|Publication number||US5590605 A|
|Application number||US 08/560,828|
|Publication date||Jan 7, 1997|
|Filing date||Nov 20, 1995|
|Priority date||Nov 20, 1995|
|Publication number||08560828, 560828, US 5590605 A, US 5590605A, US-A-5590605, US5590605 A, US5590605A|
|Inventors||Kenneth D. Salter, Daniel A. Armstrong, Ted W. Fredrick|
|Original Assignee||The Walt Disney Company|
|Export Citation||BiBTeX, EndNote, RefMan|
|Patent Citations (33), Referenced by (12), Classifications (10), Legal Events (5)|
|External Links: USPTO, USPTO Assignment, Espacenet|
This invention relates to transport systems and, more specifically, to guest conveyance systems for amusement park rides and the like.
In amusement park settings, a variety of transportation systems are utilized for conveyance purposes. In an amusement park, a guest conveyance system is used to move guests along a predetermined path through a ride or attraction. Such a guest conveyance system can include vehicles that are each equipped with one or more bogies, which are guides that slide along a track to steer the vehicle along the predetermined path. When one of the bogies slides along a curved section of the track, that bogie applies turning forces to the vehicle. These turning forces act in a direction perpendicular to the direction of the vehicle's travel. The vehicle also has a drive system that applies forces parallel to the direction of travel to increase and decrease the vehicle's speed as it moves through a particular ride. Such a drive system can include powered wheels and tires mounted under the vehicle to engage a horizontal surface adjacent to the track. The powered wheels are aligned to rotate in a vertical plane parallel to the direction of travel of the vehicle and thereby provide needed propulsive and braking forces as the vehicle moves through the attraction.
One drawback associated with such an arrangement is that the wheels must be steered to avoid excess tire wear. If the wheels are not steered to maintain their alignment in a direction parallel to the vehicle's direction of travel, side slip forces from the bogies are applied to the wheels as the vehicle turns. These side slip forces cause the wheels to skid sideways as the vehicle negotiates turns, thereby resulting in undesirable wear and inflated power requirements for the drive system. Such tire wear is especially expensive because of the labor costs associated with replacing worn tires in an amusement ride having many vehicles. Further, such tire wear yields minute rubber particles that can accumulate within an enclosed amusement ride, requiring unwanted costs associated with removal of the particles by a ventilation system or by periodic cleaning of the accumulated particles from surfaces inside the ride.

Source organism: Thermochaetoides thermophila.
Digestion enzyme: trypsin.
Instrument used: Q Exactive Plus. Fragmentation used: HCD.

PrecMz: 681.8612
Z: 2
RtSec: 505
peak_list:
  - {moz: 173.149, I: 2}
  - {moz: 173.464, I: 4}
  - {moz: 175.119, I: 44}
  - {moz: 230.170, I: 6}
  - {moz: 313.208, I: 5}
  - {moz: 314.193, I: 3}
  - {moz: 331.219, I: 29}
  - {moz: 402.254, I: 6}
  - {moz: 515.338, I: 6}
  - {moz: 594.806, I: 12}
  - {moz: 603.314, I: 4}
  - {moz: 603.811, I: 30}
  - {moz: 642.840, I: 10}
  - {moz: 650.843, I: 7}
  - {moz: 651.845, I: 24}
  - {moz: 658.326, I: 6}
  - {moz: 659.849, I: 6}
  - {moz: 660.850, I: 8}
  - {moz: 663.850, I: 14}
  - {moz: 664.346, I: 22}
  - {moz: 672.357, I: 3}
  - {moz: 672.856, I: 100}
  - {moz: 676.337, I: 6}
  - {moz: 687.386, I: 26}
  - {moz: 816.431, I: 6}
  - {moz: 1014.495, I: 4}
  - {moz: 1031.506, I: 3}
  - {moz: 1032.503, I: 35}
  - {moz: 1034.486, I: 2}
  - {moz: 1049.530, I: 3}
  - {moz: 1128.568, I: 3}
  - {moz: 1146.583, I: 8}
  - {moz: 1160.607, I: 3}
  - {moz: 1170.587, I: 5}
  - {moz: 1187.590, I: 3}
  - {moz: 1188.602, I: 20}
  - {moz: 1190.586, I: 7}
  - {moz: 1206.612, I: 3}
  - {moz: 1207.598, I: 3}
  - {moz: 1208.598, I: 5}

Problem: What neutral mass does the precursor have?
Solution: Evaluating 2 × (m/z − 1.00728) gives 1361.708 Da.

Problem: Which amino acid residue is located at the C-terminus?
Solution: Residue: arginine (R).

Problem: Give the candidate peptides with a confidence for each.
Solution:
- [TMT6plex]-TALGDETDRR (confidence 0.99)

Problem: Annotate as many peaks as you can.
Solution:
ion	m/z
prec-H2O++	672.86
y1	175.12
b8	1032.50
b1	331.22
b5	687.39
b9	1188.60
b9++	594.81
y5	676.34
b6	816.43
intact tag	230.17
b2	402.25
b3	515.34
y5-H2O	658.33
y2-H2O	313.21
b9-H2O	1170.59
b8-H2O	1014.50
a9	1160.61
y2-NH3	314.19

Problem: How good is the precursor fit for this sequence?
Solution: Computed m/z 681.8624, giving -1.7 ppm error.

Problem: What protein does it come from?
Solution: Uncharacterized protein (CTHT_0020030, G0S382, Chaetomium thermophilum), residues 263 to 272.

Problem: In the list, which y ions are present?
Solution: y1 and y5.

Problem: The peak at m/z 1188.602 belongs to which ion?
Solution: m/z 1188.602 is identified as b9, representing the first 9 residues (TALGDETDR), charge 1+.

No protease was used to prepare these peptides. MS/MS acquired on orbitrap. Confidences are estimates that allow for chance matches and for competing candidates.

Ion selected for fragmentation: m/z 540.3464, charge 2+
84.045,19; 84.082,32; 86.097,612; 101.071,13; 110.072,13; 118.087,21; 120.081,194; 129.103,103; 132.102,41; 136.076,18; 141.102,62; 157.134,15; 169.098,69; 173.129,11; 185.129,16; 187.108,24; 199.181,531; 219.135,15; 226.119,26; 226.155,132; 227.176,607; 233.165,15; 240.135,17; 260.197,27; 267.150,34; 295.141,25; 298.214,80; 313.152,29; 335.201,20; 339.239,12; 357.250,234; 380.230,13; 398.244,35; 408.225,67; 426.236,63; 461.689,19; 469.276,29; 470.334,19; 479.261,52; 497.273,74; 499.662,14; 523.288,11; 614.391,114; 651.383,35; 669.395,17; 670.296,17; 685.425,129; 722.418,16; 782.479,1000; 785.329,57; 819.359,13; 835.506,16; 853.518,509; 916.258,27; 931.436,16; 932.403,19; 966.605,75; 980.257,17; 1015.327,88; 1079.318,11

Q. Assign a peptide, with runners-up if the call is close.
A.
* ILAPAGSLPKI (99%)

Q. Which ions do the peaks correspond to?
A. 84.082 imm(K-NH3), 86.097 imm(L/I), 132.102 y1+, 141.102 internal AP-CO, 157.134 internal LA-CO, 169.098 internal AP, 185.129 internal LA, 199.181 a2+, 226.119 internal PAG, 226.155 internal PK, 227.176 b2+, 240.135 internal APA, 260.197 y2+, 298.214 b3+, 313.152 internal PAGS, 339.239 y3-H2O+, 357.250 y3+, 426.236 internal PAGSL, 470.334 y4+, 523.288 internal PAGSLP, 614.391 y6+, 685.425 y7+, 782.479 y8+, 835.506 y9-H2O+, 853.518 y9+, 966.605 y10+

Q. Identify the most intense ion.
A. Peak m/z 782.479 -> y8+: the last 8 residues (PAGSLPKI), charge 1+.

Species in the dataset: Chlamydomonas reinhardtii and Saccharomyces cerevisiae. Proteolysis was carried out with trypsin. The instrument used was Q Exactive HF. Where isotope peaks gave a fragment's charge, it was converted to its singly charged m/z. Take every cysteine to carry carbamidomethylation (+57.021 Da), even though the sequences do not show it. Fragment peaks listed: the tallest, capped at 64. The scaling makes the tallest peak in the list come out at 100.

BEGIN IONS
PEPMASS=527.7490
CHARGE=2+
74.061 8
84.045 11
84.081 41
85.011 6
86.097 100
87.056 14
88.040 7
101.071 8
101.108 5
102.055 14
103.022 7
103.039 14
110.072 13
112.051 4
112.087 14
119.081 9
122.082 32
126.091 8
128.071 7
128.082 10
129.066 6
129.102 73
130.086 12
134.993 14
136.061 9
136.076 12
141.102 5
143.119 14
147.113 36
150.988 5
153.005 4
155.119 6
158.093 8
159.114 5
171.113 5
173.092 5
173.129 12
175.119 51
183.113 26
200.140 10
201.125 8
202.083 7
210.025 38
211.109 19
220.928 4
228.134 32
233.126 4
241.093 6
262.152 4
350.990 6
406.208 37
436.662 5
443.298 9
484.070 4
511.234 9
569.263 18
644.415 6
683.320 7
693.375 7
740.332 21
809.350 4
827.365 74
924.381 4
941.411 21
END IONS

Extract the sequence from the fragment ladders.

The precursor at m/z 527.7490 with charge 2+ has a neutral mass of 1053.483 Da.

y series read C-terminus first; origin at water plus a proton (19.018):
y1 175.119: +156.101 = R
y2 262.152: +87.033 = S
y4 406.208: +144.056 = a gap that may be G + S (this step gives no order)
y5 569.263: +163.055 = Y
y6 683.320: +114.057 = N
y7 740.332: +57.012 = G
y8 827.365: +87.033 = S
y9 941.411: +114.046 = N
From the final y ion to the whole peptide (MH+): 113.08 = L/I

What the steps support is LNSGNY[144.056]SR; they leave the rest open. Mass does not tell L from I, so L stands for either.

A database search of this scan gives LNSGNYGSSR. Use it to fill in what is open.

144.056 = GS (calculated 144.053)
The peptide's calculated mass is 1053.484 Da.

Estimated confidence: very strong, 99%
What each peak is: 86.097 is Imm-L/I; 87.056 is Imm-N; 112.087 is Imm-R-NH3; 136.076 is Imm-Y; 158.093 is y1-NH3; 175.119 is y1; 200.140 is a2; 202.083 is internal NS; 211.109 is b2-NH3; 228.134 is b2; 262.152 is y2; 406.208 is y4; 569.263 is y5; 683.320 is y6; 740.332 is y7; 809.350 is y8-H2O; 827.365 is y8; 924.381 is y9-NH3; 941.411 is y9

One solution to the above identified problem is to connect each drive wheel to a steering mechanism or provide an alternative drive system. See, e.g. U.S. Pat. Nos. 2,101,024 and 3,807,312. However, such mechanisms increase the cost of the vehicle and are also somewhat complicated, resulting in increased maintenance costs and more undesirable downtime.
Accordingly, there is a definite need for a transport system having powered wheels that are each steered in an automatic, simple fashion to individually maintain their alignment in a direction parallel to a desired direction of travel to reduce side slip and tire wear.
The present invention is embodied in a transport system having powered wheels that are each steered in an automatic, simple fashion to individually maintain their alignment in a direction parallel to a desired direction of travel to reduce side slip and tire wear.
The present invention relates to a transport system for moving along a track on a support surface. The transport system includes a body, a guide system mounted to the body and a powered self-steering caster assembly. The guide system cooperates with the track to apply lateral forces to the body to guide it along a predetermined path when a driving force is applied to the body. The powered self steering caster assembly is mounted to the body and has a pivot joint and a wheel. The wheel is rotatably mounted to the caster assembly to engage the support surface. The wheel is powered by a motor to roll the wheel about a center of rotation in a forward direction along the support surface. The pivot joint is mounted for rotation of the wheel about a predetermined axis intersecting the support surface in front of the engagement between the wheel and the support surface. The wheel rotates about the predetermined axis in response to frictional side slip forces between the wheel and the support surface. The wheel is free of restraint from a steering linkage actively controlling the position of the wheel in response to the direction of the track.
One feature of the invention is the self-steering action of the wheel on the self-steering caster assembly, which advantageously reduces wear. In particular, because the wheel steers itself in response to the side slip forces instead of skidding sideways, the wheel is subject to less wear. Such self-steering of a powered caster is counter-intuitive because one of skill in the art would expect a powered caster to fail because of inherent instability. In other words, prior to the discovery of the invention, intuition would have dictated that a powered caster would fail by merely spinning around about its own pivot axis instead of efficiently moving the body. Furthermore, due to the self-steering feature, the wheel aligns itself with the travel path of the pivot joint to effectively provide driving and braking forces parallel thereto.